Hard times for the ballpark began when the Colts' fortunes sagged and they transferred to Indianapolis in a notorious move where moving vans trucked the club's equipment in the middle of the snowy early morning of March 29, 1984. This event dramatically shifted the political establishment's view on how best to address the stadium upgrade needs of the Orioles, the only remaining tenant.
Until that time, then Mayor William Donald Schaefer supported only renovation of the venerable ballpark. After the Colts moved—and despite the public's continued opposition to new construction—the Mayor reversed his position and supported establishment of a new stadium for the Orioles. Like many other teams of the time, the Orioles never had to "demand" a new stadium. But their options were clear, as populated areas competed to steal teams from long-established locations. Economic considerations aside, this did result in the Orioles obtaining the first and arguably the best of the 1990s retro-ballparks, Oriole Park at Camden Yards. The Orioles' final season at Memorial Stadium was in 1991.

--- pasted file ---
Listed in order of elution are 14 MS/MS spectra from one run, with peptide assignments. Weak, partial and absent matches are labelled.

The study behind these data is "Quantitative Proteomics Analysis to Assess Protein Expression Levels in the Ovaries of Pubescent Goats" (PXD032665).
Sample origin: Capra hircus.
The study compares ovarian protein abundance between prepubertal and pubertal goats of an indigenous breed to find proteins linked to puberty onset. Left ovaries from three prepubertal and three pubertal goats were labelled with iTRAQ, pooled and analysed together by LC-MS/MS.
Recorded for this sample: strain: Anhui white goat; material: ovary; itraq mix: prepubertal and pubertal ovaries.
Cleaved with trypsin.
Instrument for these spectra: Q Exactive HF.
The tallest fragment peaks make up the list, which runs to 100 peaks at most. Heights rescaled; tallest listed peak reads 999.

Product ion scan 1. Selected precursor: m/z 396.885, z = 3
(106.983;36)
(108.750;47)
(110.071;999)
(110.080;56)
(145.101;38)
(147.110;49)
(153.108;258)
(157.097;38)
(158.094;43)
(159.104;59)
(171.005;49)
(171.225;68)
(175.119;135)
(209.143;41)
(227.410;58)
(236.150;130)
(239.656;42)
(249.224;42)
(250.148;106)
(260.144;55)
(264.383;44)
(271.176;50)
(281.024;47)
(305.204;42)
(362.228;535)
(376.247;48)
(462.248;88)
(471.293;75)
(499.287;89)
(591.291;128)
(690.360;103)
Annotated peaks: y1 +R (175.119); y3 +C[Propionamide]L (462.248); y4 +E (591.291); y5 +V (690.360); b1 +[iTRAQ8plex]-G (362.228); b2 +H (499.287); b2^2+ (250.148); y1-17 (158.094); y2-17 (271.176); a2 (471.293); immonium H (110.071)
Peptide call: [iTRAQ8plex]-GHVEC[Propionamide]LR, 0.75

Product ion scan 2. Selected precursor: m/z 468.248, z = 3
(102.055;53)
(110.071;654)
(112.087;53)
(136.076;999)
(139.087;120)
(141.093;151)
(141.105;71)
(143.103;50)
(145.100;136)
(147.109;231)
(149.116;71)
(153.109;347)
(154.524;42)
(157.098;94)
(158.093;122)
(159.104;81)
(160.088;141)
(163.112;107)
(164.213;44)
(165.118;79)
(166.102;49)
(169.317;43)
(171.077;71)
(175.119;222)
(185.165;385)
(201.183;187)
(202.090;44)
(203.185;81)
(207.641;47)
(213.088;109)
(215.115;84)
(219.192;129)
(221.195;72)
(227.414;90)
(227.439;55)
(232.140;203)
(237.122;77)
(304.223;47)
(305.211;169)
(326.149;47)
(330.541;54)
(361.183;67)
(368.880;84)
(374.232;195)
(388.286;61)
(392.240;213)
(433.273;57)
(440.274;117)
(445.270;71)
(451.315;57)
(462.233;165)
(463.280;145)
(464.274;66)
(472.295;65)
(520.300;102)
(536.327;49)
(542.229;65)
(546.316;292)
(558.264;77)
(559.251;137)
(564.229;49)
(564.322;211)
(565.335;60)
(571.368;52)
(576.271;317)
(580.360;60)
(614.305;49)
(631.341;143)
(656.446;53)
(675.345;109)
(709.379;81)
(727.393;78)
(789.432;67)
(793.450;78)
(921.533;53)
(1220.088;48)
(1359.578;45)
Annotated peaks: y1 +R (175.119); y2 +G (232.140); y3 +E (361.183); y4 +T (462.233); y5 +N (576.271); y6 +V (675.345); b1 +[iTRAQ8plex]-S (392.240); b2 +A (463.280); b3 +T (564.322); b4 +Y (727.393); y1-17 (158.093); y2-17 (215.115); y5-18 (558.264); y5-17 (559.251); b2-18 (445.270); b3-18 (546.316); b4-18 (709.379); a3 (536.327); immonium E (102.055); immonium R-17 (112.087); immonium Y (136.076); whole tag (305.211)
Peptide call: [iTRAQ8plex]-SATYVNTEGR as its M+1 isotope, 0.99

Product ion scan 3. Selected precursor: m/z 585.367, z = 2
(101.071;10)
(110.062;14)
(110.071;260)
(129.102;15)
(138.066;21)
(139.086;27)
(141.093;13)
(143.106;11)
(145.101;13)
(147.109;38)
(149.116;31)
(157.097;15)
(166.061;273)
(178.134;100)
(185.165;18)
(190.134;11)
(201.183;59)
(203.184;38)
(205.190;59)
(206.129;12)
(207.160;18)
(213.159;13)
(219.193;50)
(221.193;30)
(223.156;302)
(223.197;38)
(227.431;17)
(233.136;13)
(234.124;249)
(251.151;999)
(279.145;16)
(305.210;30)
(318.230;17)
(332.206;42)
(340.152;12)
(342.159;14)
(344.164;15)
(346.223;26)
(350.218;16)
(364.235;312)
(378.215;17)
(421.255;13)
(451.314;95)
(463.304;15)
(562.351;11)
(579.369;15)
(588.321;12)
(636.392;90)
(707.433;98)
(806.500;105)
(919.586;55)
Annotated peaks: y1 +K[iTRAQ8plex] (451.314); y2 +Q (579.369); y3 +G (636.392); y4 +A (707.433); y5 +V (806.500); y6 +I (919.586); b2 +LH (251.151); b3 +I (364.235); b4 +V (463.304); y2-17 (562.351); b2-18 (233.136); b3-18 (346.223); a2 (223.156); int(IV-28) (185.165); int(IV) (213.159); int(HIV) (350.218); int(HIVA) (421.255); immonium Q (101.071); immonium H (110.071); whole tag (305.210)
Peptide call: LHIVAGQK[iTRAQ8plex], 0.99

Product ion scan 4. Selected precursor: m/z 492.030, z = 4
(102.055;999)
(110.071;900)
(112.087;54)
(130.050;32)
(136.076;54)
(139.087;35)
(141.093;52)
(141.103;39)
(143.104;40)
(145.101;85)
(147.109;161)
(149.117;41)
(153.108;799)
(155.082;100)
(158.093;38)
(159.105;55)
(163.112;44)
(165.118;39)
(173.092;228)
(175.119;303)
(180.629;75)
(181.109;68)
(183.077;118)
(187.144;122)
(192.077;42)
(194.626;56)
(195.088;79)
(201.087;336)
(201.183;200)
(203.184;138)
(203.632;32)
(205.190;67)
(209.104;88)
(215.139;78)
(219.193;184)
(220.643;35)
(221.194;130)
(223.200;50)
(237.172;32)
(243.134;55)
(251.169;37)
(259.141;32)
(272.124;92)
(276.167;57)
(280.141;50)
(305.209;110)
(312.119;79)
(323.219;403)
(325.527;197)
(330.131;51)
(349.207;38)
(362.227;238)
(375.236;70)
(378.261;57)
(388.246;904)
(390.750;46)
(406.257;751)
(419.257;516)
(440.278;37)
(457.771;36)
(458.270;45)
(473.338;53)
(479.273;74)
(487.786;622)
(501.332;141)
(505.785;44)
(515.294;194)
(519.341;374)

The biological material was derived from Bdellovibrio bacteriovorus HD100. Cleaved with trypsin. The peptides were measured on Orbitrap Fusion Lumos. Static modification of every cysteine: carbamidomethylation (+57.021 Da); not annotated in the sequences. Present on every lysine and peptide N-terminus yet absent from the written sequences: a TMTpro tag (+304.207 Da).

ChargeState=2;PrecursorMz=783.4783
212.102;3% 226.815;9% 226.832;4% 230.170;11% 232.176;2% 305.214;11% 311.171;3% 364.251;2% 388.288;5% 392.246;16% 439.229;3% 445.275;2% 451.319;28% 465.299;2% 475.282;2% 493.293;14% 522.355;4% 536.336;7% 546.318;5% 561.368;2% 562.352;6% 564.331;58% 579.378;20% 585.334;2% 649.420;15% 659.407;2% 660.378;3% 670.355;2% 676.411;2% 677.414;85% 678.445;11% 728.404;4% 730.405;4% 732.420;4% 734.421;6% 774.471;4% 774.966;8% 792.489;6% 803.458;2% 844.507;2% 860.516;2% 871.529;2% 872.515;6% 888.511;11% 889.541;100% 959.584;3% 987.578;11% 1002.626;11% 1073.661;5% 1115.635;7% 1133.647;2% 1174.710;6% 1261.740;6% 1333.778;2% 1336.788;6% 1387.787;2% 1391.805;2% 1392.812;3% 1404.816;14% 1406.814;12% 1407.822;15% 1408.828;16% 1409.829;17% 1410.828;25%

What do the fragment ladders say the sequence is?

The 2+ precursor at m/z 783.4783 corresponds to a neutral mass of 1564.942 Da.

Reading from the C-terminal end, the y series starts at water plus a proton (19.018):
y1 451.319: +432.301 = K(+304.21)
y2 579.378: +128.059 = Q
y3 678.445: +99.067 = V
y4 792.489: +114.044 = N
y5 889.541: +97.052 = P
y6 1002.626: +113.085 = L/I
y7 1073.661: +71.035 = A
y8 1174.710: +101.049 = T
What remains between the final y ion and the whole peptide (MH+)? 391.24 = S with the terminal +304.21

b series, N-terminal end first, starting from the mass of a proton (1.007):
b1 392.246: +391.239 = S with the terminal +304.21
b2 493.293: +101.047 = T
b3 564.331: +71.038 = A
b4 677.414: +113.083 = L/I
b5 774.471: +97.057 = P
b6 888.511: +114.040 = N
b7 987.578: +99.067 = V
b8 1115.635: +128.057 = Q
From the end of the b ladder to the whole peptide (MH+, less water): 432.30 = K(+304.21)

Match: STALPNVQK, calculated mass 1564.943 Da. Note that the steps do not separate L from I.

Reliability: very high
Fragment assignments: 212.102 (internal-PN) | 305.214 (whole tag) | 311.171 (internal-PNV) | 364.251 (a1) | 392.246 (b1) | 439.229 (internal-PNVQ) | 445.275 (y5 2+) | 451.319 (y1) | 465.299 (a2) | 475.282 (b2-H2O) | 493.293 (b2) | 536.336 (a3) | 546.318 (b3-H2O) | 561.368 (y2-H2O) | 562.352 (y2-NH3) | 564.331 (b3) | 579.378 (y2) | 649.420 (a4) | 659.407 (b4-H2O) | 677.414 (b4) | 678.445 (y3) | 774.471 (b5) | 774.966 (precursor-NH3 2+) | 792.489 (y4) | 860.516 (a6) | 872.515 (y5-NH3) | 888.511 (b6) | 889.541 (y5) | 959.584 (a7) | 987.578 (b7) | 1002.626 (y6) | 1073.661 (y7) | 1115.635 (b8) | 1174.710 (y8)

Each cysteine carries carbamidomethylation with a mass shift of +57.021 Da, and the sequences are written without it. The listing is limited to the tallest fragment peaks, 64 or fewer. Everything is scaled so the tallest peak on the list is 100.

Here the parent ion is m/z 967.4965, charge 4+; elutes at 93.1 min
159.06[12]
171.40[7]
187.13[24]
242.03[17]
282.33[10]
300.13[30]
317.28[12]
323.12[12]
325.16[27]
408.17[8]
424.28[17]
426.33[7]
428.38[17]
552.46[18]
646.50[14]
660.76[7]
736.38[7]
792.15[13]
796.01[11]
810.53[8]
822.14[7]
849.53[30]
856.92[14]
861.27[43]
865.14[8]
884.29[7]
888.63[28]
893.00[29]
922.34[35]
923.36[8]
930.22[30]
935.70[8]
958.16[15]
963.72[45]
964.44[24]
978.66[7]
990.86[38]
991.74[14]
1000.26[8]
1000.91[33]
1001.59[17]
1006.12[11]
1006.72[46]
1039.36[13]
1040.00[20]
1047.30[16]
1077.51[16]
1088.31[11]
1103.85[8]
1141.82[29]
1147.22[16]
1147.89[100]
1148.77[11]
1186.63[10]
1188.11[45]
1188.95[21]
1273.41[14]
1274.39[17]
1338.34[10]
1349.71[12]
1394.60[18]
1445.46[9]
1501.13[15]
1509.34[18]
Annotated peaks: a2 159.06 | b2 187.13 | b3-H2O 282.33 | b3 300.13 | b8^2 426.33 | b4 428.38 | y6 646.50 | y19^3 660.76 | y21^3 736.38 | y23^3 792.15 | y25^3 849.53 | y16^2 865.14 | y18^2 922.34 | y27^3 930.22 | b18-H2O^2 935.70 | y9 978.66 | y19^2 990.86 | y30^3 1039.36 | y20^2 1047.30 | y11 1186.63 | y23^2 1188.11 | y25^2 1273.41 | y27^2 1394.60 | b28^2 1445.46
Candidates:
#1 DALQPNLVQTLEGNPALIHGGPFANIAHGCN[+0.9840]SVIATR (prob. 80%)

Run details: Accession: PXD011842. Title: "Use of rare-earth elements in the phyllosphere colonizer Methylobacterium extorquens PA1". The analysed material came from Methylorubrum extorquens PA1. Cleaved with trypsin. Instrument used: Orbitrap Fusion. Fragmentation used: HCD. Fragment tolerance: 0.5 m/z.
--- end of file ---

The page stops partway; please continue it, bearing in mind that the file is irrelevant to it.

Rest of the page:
When the decision to abandon Memorial Stadium (in favor of the new downtown ballpark) became imminent, various citizen groups began to organize opposition to the decision. In particular, the neighborhoods surrounding Memorial Stadium became anxious about the impact on their area of an abandoned "white elephant": there simply wasn't any other use that would generate the funds to properly maintain the site. And there were no funds for demolition and redevelopment. While the stadium events may have created periodic disruptions to local life, it did provide easy access to major league sports and special attention from the city for maintenance of the area. No one in the local community was optimistic about the future of the neighborhoods.